This is where Elizabeth Barlow Rogers comes in. “At a time when Central Park was on the brink of collapse, I became, though a combination of zeal and luck, the leader of the cause to save it from destruction,” she writes in her compelling memoir, “Saving Central Park.” “Becoming the torchbearer for this cause was even more improbable given my gender, generation, and class.” Ms. Rogers was born in San Antonio. She had a privileged childhood. She was raised in a verdant garden suburb of the city; the family’s weekend retreat was a ranch in the Texas Hill Country. “Nature was my actual playground, not its digital representation in an adventure game computer application,” she writes. She was sent east to Wellesley College, where she majored in art history. She did not return to Texas but instead married, had a child and, while her husband was studying law at Yale, enrolled in that university’s graduate program in city planning. In 1964, the couple settled down on East End Avenue, on the edge of New York’s Upper East Side.
While raising a family, Ms. Rogers pursued a part-time writing career. Her first book, “The Forests and Wetlands of New York City” (1971), won the John Burroughs Medal for natural history writing. Her second accompanied an exhibition on Frederick Law Olmsted at the Whitney Museum of American Art. It was the Olmsted book that led in 1974 to an invitation to run the Central Park Task Force youth-employment program, a privately supported philanthropic initiative. With characteristic energy and imagination, Ms. Rogers organized summer interns and volunteers to work on restoring the park’s ravaged landscape.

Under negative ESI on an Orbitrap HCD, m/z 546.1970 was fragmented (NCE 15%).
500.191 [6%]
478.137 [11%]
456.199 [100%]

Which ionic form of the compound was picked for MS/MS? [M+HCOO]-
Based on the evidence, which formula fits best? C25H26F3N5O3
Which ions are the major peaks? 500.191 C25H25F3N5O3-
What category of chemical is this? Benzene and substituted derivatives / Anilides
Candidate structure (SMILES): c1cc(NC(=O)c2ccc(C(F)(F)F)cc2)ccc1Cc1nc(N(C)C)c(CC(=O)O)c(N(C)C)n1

These activities came to the attention of Gordon Davis, parks commissioner for the newly elected Mayor Edward I. Koch. In 1979 Koch appointed Ms. Rogers “Administrator of Central Park,” an unpaid position with yet-to-be defined responsibilities. “I broached the idea of founding a private organization to work in concert with his administration to arrest the further decline of Central Park,” she recalls. The following year the Central Park Conservancy was born.
During Ms. Rogers’s 16-year tenure, the Conservancy raised more than $100 million of private money for the park. (Today that total has grown to $1 billion.) But under her spirited leadership the Conservancy was much more than simply a successful fund-raising machine. Its mission statement was to “make Central Park clean, safe, and beautiful.” That required preparing plans, managing resources and setting priorities. The Koch administration had its hands full with the city’s economic recovery, so much of this work was done by the Conservancy, whose staff included landscape architects, horticulturists, historians and planners, aided by scores of volunteers and outside consultants: soil scientists, hydrologists, architects and sociologists. During the Dinkins and Giuliani administrations, the arrangement remained much the same. …
The author’s reasonable voice rings clear in this beautifully written memoir, steely resolve beneath old-fashioned courtesy. Reading between the lines one senses her periodic frustration with a sometimes hide-bound bureaucracy. The cause of the tension between Ms. Rogers and the city was ultimately philosophical. The city bureaucrats saw the park as a collection of individual recreational amenities, whereas for her Central Park was a great work of landscape art that demanded to be treated as a unified canvas.